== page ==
Tags: Ford | Cuts | 35 | 000 | Jobs

Ford Cuts 35,000 Jobs

Friday, 11 January 2002 12:00 AM

Chairman and Chief Executive Officer Bill Ford said the company will work on "improving our quality and rationalizing our capacity from 5.7 million to 4.8 million vehicles by closing five plants and the elimination of four low-market vehicles.

"What we are outlining today is a comprehensive plan that builds for the future," he said. "It's going to take everyone in the extended Ford family - employees, suppliers and dealers - working together, over time, to make it work."

Ford said the company would take a $4.1 billion restructuring charge in the fourth quarter. The company is expected to report a loss of $800 million for 2001 when it releases its results Jan. 17. Ford also lowered its dividend for the second straight quarter, this time from 60 cents to 40 cents, for Class B and common shares.

The goal of the restructuring, which includes the sale of $1 billion in non-core assets, is to boost profits by $9 billion by the middle of the decade. Failing that, "I won't get paid," Ford quipped.

The four models slated for elimination are the Ford Escort subcompact, Mercury Villager minivan, Mercury Cougar coupe and Lincoln Continental sedan. At the same time, Ford said it would introduce 20 new or freshened products in the United States by mid-decade.

Ford said the automaker also intended to raise $1 billion in additional capital as part of its overhaul. The company last month filed a shelf registration with the Securities and Exchange Commission to issue as much as $10 billion in stock or debt securities.

The latest turnaround moves come after a series of downsizing and restructuring decisions Ford announced over the past several months.

Those included elimination of as many as 5,000 white-collar jobs, about 10 percent of the company's salaried work force in North America, through early retirement by the end of last year. Ford also has cut 330,000 vehicles out of its production capacity by eliminating shifts and slowing assembly lines.

While Ford called the cuts "difficult" and "painful," they might not be enough to allay investors' concerns.

Some analysts believe Ford cannot cut staff fast enough, in light of its union agreements, to rapidly lower its expenses. United Auto Workers union members have extensive job and income protections that mean they could draw part of their pay even if their jobs are eliminated.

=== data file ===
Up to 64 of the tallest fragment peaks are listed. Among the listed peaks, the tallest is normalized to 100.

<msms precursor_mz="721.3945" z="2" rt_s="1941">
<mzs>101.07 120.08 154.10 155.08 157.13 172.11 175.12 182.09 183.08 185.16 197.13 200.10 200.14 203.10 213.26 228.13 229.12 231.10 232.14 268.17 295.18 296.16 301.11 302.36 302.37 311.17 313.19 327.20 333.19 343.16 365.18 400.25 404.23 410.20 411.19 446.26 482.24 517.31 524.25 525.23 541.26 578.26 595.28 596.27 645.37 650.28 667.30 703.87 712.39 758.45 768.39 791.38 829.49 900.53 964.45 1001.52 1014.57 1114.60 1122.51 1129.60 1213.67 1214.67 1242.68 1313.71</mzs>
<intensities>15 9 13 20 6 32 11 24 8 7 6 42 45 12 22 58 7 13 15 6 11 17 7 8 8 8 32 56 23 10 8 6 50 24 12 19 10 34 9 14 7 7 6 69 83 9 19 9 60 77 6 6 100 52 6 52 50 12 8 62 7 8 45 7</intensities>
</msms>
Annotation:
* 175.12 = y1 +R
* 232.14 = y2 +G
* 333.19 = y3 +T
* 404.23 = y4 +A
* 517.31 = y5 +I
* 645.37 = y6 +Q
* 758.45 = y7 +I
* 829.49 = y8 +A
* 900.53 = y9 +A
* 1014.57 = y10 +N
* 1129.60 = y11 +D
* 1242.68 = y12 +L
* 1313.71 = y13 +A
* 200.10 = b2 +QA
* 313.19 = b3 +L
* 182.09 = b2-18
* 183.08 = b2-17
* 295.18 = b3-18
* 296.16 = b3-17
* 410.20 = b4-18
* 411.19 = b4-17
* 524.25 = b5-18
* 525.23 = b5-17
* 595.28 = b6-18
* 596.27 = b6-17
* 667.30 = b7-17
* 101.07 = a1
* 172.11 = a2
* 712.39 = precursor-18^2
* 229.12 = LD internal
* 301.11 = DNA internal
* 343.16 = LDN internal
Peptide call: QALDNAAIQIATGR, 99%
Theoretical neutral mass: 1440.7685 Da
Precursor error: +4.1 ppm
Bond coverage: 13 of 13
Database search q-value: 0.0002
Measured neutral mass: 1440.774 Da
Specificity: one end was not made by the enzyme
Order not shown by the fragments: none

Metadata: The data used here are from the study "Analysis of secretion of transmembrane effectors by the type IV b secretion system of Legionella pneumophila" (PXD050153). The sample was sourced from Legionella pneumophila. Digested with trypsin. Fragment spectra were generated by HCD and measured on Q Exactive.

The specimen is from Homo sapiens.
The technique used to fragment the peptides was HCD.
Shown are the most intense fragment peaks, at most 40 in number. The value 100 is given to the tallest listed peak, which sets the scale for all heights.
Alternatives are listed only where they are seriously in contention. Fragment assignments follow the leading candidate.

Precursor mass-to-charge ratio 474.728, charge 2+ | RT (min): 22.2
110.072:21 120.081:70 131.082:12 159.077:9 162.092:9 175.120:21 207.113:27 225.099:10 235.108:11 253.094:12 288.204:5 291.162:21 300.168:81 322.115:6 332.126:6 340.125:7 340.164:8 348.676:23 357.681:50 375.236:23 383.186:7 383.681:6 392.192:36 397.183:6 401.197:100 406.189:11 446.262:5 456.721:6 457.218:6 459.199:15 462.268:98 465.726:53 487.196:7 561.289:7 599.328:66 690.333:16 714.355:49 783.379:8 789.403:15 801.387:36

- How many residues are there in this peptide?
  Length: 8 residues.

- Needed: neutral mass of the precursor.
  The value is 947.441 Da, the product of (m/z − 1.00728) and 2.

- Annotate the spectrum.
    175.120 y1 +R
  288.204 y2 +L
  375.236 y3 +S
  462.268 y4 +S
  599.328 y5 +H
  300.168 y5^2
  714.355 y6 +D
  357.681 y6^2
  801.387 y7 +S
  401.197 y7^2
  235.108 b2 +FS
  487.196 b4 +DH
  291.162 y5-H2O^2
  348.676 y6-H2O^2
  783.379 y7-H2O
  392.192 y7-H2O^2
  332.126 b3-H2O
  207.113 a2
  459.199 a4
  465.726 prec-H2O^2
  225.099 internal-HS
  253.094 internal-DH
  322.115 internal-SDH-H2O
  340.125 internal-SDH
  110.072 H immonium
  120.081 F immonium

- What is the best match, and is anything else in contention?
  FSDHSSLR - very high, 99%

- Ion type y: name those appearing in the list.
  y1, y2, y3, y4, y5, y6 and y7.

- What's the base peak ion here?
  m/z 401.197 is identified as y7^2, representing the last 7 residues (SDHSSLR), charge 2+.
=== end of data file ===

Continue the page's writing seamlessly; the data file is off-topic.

The five plants targeted for closing include the Edison Assembly, Ontario Truck Plant, St. Louis Assembly, Cleveland Aluminum Casting and Vulcan Forge. No new products have been identified for the Ohio Assembly or Cuautitlan Assembly plants. The company also plans to pursue the sale of its Woodhaven Forging Plant and downsize 11 other plants. Line speed reductions and changes to operating patterns at nine plants also are in the offing.

"In order to remain competitive and profitable, we must make some hard decisions to align capacity with our anticipated sales," said Nick Scheele, president and chief operating officer. "At the same time, the company is continuing its commitment to North American manufacturing operations with investments of about $20 billion over the next five years in new product programs and spending to add flexibility and increase our ability to respond quickly to changes in market demand."

"We are confident we can achieve these goals through the efforts of our dedicated employee team," Ford said. "We know we have immediate challenges to face. It will be difficult, and in some cases, painful to turn things around. But we will turn things around."

Ford Motor Co. is the world's second-largest automaker, with approximately 345,000 employees on six continents. Its automotive brands include Aston Martin, Ford, Jaguar, Land Rover, Lincoln, Mazda, Mercury and Volvo. Its automotive-related services include Ford Financial, Hertz and Quality Care.

Copyright 2002 by United Press International.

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Chairman and Chief Executive Officer Bill Ford said the company will work on improving our quality and rationalizing our capacity from 5.7 million to 4.8 million vehicles by closing five plants and the elimination of four low-market vehicles. What we are outlining today...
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Friday, 11 January 2002 12:00 AM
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